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After leaving a major media conglomerate following four years as a manager, I accepted my first freelance/contract role in an industry I plan to transition toward. It is a four month assignment for a flat-rate weekly stipend with an increasing hourly commitment as follows: Weeks 1-2, 10 hr/wk Weeks 3-9, 20 hr/wk Weeks 10-16, 40 hr/wk.

My contract specifically lays out my role as helping to execute a trade show from the marketing/sponsorships perspective as a liaison between external event sponsors and the internal marketing and events teams. When the stipend is broken down in the latter weeks, the hourly rate is equivalent to less than minimum wage. I was not delighted with the level of payment, but saw it as means to an end given my career redirection following grad school and nine post-education years in the events workplace.

During week 7 of the contract, I was introduced to a project an intern had left unfinished which the company I am working for was paid $20k to execute. The marketing project includes a digital campaign and directed industry survey which will ultimately run for approximately two months. Since I am new to freelancing, I was hesitant to come across as less than a team player, but I have now been told in writing that I am to own the full rollout and wrap-up of this project alongside my contracted work, since the person who contracted me has no more bandwidth for completing it himself in the lead-up to the same event I am working on. The sponsor for which the marketing survey and campaign is being created is not in any way affiliated with the event I was contracted to help execute.

1) I am now concerned that I will not be able to execute my contract points as well given the time I have and will continue to have to dedicate to the side project. 2) I don't know if I am in too deep to now repeat and push my concerns with the department head who has assigned the work to me. 3) Since this is a completely separate project, not even a scope creep related to the event I was hired for, am I within my rights to request an additional stipend or compensation for the extra work?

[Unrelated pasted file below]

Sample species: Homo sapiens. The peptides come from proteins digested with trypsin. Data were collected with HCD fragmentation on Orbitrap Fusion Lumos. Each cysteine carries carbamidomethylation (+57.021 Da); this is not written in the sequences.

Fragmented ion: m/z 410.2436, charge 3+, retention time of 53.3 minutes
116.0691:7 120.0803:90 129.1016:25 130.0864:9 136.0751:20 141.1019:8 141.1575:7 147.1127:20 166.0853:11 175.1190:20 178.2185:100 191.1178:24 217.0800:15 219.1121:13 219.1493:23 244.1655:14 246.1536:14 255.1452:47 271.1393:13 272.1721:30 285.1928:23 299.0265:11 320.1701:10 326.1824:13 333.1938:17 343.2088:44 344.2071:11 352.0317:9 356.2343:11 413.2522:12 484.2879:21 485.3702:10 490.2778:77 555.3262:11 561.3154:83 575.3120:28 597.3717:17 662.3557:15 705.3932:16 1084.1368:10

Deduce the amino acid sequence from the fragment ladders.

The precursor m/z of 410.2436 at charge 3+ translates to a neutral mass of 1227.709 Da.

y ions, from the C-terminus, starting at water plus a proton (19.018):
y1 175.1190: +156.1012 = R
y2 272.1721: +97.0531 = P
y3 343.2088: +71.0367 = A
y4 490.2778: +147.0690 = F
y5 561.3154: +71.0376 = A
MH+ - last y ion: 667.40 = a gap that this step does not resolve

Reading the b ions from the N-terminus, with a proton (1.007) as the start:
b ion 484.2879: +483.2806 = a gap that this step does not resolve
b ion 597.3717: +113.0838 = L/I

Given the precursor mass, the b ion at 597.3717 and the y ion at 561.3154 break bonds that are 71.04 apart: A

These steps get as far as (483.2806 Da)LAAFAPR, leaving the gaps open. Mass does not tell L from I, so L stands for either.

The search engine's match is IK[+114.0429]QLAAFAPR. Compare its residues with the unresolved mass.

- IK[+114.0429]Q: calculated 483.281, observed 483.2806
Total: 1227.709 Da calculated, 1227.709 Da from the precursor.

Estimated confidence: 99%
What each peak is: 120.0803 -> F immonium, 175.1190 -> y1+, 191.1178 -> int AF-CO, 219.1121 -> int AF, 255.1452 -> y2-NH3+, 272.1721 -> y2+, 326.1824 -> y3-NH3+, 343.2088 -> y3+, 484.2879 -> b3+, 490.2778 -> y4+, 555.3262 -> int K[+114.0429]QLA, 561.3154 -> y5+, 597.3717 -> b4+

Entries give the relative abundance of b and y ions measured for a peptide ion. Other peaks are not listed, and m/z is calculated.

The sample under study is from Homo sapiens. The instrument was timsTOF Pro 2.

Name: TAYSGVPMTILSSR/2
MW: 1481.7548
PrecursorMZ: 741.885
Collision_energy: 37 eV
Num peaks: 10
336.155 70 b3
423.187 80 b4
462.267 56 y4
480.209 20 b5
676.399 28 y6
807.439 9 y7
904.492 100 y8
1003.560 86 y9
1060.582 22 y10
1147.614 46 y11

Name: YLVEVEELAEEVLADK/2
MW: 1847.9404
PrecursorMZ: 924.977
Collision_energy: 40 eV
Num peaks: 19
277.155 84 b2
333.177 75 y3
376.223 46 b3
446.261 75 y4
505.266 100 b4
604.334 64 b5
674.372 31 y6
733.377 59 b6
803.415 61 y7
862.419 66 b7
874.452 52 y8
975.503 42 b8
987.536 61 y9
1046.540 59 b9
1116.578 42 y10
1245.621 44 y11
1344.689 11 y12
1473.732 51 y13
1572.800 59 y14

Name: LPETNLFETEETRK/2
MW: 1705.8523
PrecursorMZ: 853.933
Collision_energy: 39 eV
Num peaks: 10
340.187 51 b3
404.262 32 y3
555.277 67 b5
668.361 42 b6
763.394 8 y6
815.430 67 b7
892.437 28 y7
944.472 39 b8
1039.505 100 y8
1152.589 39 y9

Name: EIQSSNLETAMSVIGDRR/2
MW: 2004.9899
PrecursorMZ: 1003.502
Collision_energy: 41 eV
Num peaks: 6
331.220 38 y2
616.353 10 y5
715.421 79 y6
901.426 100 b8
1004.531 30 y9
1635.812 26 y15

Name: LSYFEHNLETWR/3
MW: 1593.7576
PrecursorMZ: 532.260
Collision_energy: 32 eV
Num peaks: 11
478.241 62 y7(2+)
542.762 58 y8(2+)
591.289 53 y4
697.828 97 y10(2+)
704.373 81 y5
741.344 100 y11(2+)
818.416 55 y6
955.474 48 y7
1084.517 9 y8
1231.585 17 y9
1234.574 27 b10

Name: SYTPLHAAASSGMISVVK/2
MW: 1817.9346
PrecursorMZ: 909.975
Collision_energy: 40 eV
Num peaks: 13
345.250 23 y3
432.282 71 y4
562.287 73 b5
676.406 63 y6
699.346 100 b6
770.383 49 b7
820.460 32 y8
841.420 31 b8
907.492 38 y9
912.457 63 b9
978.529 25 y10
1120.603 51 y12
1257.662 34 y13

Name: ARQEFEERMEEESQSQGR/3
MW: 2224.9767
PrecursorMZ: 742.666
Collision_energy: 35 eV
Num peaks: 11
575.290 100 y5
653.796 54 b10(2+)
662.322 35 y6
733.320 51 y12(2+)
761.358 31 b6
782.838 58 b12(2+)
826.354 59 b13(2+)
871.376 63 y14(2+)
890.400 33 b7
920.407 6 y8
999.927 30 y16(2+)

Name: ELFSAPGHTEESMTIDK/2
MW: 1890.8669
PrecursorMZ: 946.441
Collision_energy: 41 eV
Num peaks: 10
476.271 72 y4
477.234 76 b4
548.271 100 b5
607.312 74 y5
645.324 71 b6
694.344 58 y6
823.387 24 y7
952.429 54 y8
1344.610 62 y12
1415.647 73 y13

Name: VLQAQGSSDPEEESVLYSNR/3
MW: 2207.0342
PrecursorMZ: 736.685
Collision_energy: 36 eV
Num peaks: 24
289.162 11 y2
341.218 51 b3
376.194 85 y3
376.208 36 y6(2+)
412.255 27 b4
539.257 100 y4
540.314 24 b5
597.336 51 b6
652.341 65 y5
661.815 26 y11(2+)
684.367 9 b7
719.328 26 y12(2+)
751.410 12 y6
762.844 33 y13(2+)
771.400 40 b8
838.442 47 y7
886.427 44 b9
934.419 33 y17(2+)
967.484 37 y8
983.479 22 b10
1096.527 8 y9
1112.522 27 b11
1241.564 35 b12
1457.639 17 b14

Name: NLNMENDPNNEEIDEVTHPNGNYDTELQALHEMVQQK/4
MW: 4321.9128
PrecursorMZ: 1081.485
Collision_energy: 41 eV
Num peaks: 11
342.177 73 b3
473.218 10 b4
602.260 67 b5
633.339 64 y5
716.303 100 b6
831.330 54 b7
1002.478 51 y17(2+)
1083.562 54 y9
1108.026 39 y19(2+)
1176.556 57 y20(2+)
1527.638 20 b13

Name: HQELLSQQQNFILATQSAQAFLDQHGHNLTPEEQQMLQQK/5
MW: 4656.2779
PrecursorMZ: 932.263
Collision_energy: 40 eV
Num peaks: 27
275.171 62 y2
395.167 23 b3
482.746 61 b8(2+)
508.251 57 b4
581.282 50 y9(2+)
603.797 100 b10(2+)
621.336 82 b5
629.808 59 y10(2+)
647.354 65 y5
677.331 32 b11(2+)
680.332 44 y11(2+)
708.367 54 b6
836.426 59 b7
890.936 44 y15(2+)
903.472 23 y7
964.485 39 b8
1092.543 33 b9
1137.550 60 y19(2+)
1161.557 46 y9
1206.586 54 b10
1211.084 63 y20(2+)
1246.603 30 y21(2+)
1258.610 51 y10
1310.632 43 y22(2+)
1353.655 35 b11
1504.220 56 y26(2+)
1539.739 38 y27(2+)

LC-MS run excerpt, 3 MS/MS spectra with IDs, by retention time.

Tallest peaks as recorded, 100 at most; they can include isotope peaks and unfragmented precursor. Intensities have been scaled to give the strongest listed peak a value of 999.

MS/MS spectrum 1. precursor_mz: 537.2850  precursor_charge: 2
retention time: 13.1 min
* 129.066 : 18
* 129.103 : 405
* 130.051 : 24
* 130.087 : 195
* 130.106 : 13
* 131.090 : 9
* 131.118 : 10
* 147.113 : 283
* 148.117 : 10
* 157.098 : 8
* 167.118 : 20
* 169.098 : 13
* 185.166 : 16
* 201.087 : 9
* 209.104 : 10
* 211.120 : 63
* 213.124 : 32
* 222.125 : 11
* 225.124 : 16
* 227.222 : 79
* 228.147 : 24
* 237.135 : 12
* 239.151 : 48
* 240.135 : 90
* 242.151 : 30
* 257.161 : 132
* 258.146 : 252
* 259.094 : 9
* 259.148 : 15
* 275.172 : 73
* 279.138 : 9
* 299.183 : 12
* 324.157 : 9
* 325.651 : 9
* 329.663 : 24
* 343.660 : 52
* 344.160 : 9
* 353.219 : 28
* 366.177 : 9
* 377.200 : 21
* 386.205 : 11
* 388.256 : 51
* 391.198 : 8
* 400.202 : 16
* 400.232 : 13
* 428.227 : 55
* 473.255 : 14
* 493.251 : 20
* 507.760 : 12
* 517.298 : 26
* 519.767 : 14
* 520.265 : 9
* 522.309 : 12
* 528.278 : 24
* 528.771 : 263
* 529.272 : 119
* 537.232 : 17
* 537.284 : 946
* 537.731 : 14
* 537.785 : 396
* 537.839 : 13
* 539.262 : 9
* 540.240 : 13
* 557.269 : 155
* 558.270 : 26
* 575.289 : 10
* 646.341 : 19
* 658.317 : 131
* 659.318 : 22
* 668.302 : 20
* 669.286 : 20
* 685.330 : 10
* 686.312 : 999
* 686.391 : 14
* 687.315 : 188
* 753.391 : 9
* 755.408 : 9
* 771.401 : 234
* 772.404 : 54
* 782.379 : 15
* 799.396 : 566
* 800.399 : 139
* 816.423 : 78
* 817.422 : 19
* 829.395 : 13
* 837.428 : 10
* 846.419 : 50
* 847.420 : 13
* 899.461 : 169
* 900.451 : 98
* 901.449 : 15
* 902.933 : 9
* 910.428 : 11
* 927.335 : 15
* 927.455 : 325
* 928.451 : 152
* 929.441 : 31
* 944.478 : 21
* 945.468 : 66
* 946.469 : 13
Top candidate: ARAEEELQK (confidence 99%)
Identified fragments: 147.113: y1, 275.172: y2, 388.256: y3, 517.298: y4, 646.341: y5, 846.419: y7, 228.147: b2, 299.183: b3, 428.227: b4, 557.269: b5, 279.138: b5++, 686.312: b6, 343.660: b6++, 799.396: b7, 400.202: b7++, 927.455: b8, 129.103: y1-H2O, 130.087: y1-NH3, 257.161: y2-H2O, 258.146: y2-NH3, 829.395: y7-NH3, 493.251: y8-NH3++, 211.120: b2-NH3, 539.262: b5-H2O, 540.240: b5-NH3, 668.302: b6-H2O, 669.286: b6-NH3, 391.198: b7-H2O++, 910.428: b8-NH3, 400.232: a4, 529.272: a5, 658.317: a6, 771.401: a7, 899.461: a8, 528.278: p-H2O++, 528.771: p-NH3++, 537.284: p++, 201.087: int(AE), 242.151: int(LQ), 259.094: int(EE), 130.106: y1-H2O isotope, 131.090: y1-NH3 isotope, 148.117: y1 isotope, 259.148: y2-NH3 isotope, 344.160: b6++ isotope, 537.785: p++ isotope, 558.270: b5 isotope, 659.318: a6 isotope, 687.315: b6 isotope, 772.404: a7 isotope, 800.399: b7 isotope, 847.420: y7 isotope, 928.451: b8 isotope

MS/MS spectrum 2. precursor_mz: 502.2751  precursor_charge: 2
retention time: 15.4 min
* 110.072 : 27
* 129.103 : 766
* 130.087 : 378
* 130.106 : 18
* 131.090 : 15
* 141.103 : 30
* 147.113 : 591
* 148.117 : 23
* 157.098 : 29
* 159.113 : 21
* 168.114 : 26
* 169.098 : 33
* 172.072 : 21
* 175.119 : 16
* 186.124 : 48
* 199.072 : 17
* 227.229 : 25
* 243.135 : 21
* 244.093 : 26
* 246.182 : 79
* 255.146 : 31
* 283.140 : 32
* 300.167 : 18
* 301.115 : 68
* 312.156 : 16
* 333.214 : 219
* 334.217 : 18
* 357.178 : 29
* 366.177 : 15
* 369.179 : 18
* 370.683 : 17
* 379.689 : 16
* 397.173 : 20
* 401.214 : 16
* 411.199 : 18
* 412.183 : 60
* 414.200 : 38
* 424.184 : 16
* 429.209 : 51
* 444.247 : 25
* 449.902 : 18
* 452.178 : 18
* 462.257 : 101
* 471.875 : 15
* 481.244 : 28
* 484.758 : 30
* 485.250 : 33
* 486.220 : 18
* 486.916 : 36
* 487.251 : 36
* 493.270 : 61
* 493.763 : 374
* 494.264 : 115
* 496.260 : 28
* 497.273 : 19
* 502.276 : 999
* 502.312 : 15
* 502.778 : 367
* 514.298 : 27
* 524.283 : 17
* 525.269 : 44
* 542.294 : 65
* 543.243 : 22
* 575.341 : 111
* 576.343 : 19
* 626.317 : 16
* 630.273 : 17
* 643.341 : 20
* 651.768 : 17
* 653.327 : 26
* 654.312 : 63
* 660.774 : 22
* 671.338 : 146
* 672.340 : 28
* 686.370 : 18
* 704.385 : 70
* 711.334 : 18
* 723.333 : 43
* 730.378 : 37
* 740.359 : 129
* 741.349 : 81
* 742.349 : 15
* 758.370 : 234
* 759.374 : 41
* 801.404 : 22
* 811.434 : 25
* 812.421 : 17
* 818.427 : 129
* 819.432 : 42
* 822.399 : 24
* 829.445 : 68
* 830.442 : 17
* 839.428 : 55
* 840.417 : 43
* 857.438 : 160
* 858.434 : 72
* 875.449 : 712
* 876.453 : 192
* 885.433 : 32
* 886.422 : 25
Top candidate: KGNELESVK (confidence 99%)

I have a feeling I have a lot to learn here, but I'd rather learn it now. Thanks for any experience or guidance the community can share. I'd at least like to be able to protect myself from this in future.

  • "Stipend"? A stipend is a payment for trainees. Not sure on this mode of thinking. – Xavier J Sep 21 '16 at 22:18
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It seems to me that you are really still thinking like an employee.

If you are a freelancer and have a contract detailing what you've been hired to do, then anything not included in that contract is A) open for discussion/rejection by you and B) due additional compensation. Unless your contract states something like "anything we give you, you complete" In which case... you signed a very bad contact. (or it may indeed be an employment contract rather than a project/freelance contract - Be aware, many business try and classify employees as freelancers for tax breaks. The IRS is cracking down on this. If the client is telling you when to work, where to work, how to work... you are an employee and not a freelancer -- but that's a different matter).

There is no "team player" when it comes to freelancing. I am my business, not my clients business. What I do, who I do it for, and when I do it is for me to determine and either agree to or refuse. While I always want to appear helpful and willing to discuss/negotiate anything. And my goal is to always help my clients meet their goals to the best of my ability. My first priority is always to me and my business. I have complete control over whether or not I say "NO" to anything at any time. And I am responsible if I allow a client to take advantage of me and my services.

Ultimately you are bound by the contract... that's the extent of your agreement. There's no need to do anything outside the contract without additional compensation. And as a separate entity you are always free to push back on or discuss anything you feel is not in your interest.

Imagine you were hiring someone else... would you be expecting to complete this new project for free?? If the answer is "no", then you shouldn't be doing it for free either.

In the end your goal should be to support your client and the original project first as you originally intended. Anything that will make sticking to the original contract untenable, should be discussed and not merely accepted as something you must do.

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